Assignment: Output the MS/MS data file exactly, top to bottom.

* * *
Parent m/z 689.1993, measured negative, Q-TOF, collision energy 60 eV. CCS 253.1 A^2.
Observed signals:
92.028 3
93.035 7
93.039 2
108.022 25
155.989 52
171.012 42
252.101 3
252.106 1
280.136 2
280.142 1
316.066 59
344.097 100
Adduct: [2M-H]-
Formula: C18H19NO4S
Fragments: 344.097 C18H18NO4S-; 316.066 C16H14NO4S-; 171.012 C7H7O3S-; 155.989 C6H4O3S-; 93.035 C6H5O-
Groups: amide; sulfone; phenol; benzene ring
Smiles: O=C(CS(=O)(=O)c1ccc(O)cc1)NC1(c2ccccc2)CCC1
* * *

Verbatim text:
Parent m/z 689.1993, measured negative, Q-TOF, collision energy 60 eV. CCS 253.1 A^2.
Observed signals:
92.028 3
93.035 7
93.039 2
108.022 25
155.989 52
171.012 42
252.101 3
252.106 1
280.136 2
280.142 1
316.066 59
344.097 100
Adduct: [2M-H]-
Formula: C18H19NO4S
Fragments: 344.097 C18H18NO4S-; 316.066 C16H14NO4S-; 171.012 C7H7O3S-; 155.989 C6H4O3S-; 93.035 C6H5O-
Groups: amide; sulfone; phenol; benzene ring
Smiles: O=C(CS(=O)(=O)c1ccc(O)cc1)NC1(c2ccccc2)CCC1